This one is often rated as Waterton’s number one hike.  The trail is excellent, well maintained and well graded. The vistas are stunning.  The wind whips through Carthew ridge and is truly something to behold. The narrow mountain pass creates a venturi, which funnels wind through to an increasing intensity.  The pass is very barren, and the wind makes it tough to hang out for long! People have actually gotten blown off this ridge.   The view gives way to sweeping mountain passes dotted with lakes (the Carthew lakes) and ends with prairie in the distance.

Budget about 6-7 hours for the hike.  If you go the other way, it will take you a bit longer as you will gain more elevation than you will loose.

Carthew lakes are surrounded by thick, twisted spruce not more than 3 m tall.  Lower down in the valley, we have the larger Alderson lake with a beautiful backcountry campsite on it’s northern shore, and is surrounded by the 700 meter towering rock walls of Mount Alderson.  The campground here is the only one on the trail.

We hiked the trail from Waterton Townsite to the Carthew Pass and back because the trail was covered in deep snow on the other side of the pass.  We gained over 1000 m in elevation over 22 km.  It took us a total of 6 hours. The trail was perfect and dry all the way up to Alderson lake, and from there we began encountering lingering snow patches.  Above the lake there was more and more snow up until we got to the second (higher) Carthew lake, which was completely snow walking all the way to the pass.  As usual, the wind was strong through the pass and the visibility low.

Tips for hiking the Carthew-Alderson trail

  • Hike the trail from Cameron Lake to the Townsite, taking the hiker’s shuttle in the morning, or simply hitchhike back to your car
  • Bring a wind jacket! The wind simply screams at the top of the pass
  • Don’t forget your camera, the views are outstanding.

Below is a summary of most of the hikes in the Park. Stay tuned for more trip reports from Waterton.

Length Trail Trailhead Distance
(return)
Time
(return)
Elevation
Gain
Short Hikes and Strolls Townsite Townsite loop 3.2 km loop
(2 mi)
1 hour minimal
Emerald Bay Loop Townsite 4 km loop
(2.4 mi)
1.5 hours minimal
Prince of Wales Emerald Bay 2.0 km loop
(1.2 mi)
45 minutes minimal
Linnet Lake
*barrier free access
Dock area across from Warden Office 1.0 km loop
(0.6 mi)
20 minutes minimal
Cameron Lakeshore Cameron Lake 3.2 km
(2 mi)
1 hour minimal
Akamina Lake Cameron Lake 1.0 km
(0.6 mi)
30 minutes minimal
Red Rock Canyon
*hardened surface
Red Rock Canyon 0.7 km loop
(0.4 mi)
20 minutes minimal
Blakiston Falls Red Rock Canyon 2.0 km
(1.2 mi)
45 minutes minimal
Crandell Lake Crandell Campground 4.0 km
(2.4 mi)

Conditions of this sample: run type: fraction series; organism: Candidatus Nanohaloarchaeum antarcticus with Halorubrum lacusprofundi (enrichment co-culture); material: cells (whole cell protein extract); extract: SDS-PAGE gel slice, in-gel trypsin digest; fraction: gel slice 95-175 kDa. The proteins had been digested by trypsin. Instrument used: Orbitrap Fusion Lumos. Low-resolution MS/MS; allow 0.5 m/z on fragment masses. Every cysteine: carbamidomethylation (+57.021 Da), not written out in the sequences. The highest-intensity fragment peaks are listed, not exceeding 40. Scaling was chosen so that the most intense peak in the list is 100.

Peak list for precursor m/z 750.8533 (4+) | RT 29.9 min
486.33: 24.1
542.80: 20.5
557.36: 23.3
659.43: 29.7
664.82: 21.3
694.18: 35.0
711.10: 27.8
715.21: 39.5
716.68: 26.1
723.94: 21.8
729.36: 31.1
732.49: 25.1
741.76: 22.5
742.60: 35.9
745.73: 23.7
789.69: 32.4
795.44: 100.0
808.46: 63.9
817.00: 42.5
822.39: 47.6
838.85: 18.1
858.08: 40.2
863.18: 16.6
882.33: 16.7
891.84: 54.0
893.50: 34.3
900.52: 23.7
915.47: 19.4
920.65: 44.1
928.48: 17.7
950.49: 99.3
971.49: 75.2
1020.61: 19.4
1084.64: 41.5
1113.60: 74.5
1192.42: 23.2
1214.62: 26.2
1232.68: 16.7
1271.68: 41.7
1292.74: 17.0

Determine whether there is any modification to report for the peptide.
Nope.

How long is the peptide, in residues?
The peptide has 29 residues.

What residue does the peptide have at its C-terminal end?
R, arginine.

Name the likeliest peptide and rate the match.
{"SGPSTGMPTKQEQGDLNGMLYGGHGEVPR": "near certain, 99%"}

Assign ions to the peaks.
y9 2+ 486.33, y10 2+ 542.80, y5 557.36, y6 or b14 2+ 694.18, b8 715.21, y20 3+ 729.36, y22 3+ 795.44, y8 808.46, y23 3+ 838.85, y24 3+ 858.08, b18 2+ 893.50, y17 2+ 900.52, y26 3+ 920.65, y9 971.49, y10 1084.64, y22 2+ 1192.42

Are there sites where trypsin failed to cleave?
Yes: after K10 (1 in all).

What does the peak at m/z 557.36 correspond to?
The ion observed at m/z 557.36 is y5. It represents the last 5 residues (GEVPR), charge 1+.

1.5 hours 150 m
(492′)
Crandell Lake Akamina Parkway 2.4 km
(1.5 mi)
1 hour 100 m
(328′ )
Belly River Belly River Campground 5.8 km
(3.6 mi)
2 hours minimal
Lower Bertha Falls Townsite 5.6 km
(3.4 mi)
1.5 hours 150 m
(492′)
Bears Hump Visitor Centre 2.8 km
(1.7 mi)
1 hour 200 m
(656′)
Half Day Hikes Forum Lake, BC Akamina Parkway 8.0 km
(4.9 mi)
3 hours 300 m
(984′)
Wall Lake, BC Akamina Parkway 11.2 km
(7 mi)
4 hours 165 m
(541′)
Summit Lake Cameron Lake 8.0 km
(4.9 mi)
3 hours 305 m
(1000′)
Lineham Falls Akamina Parkway 8.4 km
(5.2 mi)
3.5 hours 200 m
(656′)
Lower Rowe Lake Akamina Parkway 8.0 km
(4.9 mi)
3 hours 250 m
(820′)
Rowe Meadow Akamina Parkway 10.4 km
(6.5 mi)
4 hours 350 m
(1148′)
Upper Rowe Lake Akamina Parkway 12.6 km
(7.8 mi)
5 hours 500 m
(1640′)
Bertha Lake Townsite 11.4 km
(7.1 mi)
4.5 hours 500 m
(1640′)
Snowshoe Red Rock Canyon 16.4 km
(10.2 mi)
5 hours 150 m
(492′)
Goat Lake Red Rock Canyon 12.6 km
(7.8 mi)
5 hours 400 m
(1312′)
Full Day Hikes Lakeshore Trail Waterton Townsite-cam return by boat 13 km (one way)
(8 mi)
3-4 hours 125 m
(410′)
Horseshoe Basin Bison Paddock 21.3 km
(13.2 mi)
5-7 hours 350 m
(1148′)
Wishbone Chief Mountain Hwy. 21 km
(13 mi)
6-8 hours 50 m
(164′)
Crandell loop access from Akamina
and Red Rock Parkways
20.6 km
(8.1 mi)
6-7 hours 200 m
(656′)
Crypt Lake Crypt Landing 17.2 km
(10.7 mi)
6-8 hours 700 m
(2297′)
Carthew-Alderson
*Requires
transportation to, or back to, trailhead
Cameron Lake or
Cameron falls
18 km one way
(11.1 mi)
6-8 hours 650 m
(2132′)
Blakiston Valley Red Rock Canyon 20.2 km
(12.6 mi)
5-7 hours 350 m
(1148′)
Twin Lakes Red Rock Canyon 22.8 km
(14.2 mi)
7-9 hours 300 m
(984′)
Avion Lakes Red Rock Parkway 22.6 km
(14 mi)
7-9 hours 600 m
(1969′)
Multi-Day Hike Tamarack Trail Akamina Parkway – Red
Rock Canyon
*requires
transportation to, or
back to, trailhead
31.6 km
(19.6 mi)
2 days 600 m
(1969′)

 

Alicja

Alicja

Alicja is an economist, enjoys climbing, mountaineering, backcountry skiing, cycling and gets out into the backcountry as much as possible. See all of Alicja's Blog Posts
Alicja